When first diagnosed with diabetes , most patients quickly learn the recommended dietary guidelines for keeping their blood sugar as stable as possible. What is not always discussed, however, is how alcoholic beverages can affect the body of a person with diabetes. Although alcohol consumption is safe for many diabetics, there are some things to consider before imbibing.
Effects of Alcohol on the Diabetic Patient
To understand the effects of alcohol in a person with diabetes, it is important to know that the liver is responsible for both alcohol metabolism and glucose (sugar) storage and release. The liver releases stored glucose into the blood stream when blood sugar levels are too low and one is not under the influence of alcohol. When working to break down alcohol, however, this ability is impaired.
Most diabetics are prescribed medications, such as metformin or sulfonylureas, which work to decrease glucose release from the liver. As long as the patient retains a stable blood glucose level by eating at regular intervals, these medications can be very successful in managing diabetes. When blood sugar is low, however, and when combined with the effects of alcohol, diabetics can experience dangerously low blood sugar levels (hypoglycemia).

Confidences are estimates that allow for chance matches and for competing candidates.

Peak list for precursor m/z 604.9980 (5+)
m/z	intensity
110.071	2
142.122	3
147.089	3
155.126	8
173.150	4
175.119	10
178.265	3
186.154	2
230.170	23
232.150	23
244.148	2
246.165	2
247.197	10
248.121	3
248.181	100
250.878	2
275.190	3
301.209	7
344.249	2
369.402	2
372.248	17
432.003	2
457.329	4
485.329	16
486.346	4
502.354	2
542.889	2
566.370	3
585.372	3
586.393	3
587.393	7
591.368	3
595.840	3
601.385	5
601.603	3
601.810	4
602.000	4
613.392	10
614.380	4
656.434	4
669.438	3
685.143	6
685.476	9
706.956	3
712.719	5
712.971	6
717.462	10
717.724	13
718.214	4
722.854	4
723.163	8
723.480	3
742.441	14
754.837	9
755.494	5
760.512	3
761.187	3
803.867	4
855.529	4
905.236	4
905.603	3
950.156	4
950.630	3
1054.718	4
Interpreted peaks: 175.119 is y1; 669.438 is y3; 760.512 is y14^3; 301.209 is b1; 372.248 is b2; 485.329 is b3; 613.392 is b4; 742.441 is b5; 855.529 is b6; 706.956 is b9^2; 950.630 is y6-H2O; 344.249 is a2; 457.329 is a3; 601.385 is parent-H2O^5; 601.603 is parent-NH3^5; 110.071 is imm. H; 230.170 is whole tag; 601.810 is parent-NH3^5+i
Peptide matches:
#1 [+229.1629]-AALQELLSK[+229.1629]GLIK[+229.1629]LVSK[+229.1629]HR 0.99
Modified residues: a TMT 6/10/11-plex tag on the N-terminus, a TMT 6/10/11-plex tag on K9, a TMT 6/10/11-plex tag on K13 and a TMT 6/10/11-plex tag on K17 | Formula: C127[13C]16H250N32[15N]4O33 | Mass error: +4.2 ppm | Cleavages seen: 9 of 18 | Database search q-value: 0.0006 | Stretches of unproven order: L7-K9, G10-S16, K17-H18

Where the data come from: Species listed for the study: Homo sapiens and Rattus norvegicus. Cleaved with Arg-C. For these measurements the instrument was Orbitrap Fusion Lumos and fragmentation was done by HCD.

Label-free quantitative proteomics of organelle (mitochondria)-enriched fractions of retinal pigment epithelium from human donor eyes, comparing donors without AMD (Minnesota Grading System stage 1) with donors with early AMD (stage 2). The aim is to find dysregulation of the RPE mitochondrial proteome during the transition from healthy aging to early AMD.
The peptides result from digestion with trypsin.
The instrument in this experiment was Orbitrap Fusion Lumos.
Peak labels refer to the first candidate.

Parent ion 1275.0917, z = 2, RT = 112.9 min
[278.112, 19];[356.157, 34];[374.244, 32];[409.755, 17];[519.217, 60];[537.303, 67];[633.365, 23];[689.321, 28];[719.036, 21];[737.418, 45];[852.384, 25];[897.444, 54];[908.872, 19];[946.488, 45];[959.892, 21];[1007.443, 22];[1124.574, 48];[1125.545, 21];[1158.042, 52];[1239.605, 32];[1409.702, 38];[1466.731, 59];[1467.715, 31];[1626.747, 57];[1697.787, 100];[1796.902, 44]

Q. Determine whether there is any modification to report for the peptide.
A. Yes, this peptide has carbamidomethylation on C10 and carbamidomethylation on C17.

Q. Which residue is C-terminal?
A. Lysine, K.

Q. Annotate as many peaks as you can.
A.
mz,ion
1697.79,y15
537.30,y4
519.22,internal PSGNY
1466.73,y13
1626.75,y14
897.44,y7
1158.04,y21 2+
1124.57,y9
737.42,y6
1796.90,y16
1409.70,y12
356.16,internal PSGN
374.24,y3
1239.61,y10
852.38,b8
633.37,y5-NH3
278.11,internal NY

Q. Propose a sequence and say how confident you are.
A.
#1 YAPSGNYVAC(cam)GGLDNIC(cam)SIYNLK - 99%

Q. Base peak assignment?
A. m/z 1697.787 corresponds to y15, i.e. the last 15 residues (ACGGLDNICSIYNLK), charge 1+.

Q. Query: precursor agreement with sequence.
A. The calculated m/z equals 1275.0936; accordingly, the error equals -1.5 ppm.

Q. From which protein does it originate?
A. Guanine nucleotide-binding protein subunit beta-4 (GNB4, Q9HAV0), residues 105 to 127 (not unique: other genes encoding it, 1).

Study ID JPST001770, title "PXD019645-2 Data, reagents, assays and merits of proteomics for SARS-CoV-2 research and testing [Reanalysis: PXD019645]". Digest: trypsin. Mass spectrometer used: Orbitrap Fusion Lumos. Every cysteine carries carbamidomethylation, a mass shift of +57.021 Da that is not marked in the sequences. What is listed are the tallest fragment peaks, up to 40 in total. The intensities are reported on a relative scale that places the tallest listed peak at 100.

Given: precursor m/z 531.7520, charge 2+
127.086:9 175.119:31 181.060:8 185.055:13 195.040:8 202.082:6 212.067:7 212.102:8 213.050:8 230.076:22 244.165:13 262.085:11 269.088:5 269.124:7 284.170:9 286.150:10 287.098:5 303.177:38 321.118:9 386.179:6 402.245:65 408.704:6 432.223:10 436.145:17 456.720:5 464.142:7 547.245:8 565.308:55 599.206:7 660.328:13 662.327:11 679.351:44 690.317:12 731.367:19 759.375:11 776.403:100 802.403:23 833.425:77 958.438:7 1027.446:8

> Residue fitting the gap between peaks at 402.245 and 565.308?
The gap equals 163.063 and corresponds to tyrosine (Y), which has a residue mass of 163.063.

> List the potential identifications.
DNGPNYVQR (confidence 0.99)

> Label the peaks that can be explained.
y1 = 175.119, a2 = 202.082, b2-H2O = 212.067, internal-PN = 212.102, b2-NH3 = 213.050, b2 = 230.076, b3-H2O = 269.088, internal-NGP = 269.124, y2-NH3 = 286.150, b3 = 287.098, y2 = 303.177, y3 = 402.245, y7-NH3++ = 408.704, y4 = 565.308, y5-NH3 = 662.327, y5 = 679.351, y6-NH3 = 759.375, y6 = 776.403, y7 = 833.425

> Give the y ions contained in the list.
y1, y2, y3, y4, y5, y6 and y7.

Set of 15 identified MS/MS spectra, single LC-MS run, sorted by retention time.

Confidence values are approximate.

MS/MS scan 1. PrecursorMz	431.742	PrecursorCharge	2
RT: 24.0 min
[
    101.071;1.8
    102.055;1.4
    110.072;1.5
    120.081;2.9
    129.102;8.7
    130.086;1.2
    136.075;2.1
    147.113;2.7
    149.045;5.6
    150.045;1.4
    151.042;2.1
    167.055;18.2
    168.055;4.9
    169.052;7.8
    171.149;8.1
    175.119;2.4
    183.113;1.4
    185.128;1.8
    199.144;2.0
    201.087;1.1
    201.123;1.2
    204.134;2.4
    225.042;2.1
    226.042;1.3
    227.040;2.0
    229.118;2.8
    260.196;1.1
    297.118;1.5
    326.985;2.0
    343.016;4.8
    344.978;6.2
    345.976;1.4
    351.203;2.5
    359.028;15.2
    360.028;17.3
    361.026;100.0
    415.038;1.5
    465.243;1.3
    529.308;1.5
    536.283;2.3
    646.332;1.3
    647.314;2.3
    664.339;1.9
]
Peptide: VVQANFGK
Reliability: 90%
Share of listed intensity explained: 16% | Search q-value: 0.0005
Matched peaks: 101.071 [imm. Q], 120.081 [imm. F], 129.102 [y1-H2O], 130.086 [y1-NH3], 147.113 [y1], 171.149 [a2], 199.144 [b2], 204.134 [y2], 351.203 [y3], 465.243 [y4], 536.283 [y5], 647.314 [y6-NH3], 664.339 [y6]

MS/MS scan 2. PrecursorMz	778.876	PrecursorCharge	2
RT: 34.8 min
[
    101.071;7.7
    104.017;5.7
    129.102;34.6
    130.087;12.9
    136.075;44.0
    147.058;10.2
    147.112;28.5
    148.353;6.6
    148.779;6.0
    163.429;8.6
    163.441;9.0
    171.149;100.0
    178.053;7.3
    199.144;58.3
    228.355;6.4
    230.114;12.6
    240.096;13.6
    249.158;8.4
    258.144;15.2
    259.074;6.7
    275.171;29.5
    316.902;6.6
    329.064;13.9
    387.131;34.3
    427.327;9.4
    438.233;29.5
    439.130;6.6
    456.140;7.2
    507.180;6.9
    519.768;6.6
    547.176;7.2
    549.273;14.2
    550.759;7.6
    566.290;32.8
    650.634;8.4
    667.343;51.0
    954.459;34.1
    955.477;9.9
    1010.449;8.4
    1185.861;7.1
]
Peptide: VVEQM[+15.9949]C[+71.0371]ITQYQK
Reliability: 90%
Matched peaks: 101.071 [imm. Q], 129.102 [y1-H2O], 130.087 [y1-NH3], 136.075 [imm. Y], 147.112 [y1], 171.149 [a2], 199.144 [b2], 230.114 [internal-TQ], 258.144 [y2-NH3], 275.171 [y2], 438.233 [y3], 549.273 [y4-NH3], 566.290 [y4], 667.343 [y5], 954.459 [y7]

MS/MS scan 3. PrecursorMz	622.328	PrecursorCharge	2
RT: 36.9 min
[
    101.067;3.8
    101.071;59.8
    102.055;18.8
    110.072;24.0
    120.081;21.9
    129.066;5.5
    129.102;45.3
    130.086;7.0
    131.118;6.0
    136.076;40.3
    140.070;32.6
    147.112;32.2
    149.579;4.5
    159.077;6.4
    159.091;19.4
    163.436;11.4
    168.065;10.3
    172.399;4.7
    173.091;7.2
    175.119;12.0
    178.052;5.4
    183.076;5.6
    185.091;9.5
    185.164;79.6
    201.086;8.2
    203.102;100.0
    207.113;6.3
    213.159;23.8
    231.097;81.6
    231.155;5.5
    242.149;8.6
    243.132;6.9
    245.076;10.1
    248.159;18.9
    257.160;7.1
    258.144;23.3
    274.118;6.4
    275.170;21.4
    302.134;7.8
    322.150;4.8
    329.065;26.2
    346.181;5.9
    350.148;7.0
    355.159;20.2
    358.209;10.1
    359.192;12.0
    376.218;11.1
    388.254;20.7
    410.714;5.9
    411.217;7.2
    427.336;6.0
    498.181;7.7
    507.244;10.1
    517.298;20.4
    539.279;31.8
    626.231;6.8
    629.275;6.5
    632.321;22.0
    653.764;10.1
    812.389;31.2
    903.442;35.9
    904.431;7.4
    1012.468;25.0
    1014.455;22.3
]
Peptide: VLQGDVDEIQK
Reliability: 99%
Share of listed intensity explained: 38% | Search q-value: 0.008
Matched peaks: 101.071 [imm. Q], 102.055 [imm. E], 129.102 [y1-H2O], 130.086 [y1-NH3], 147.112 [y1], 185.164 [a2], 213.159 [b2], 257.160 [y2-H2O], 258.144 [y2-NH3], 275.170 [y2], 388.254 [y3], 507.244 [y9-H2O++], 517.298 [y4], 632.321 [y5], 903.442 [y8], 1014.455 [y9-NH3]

Guidelines for Drinking with Diabetes
It can be safe for a diabetic to drink alcohol, as long as he or she does so responsibly. If you have diabetes and decide to drink, remember the following guidelines:
- The amount of alcohol you drink should be very limited—one or fewer drinks per day for women, two or fewer for men
- Do not drink on an empty stomach—eat a meal or a light snack with your beverage
- If you decide to drink more than a couple times per week, be sure to tell your physician so they can prescribe medications accordingly
Other Helpful Tips
When drinking, you may also want to consider the following tips:
- Drink only when and if your blood glucose levels are under control
- Be sure to test your blood sugar levels before drinking and before going to bed
- Sip your drink slowly to make it last
- Avoid drinks with a lot of sugar
- Do not mix alcohol and exercise
Do you still have questions about diabetes and your health? Let Southern Hills Hospital & Medical Center be your resource—call our Consult-A-Nurse Healthcare Referral at (702) 880-2100.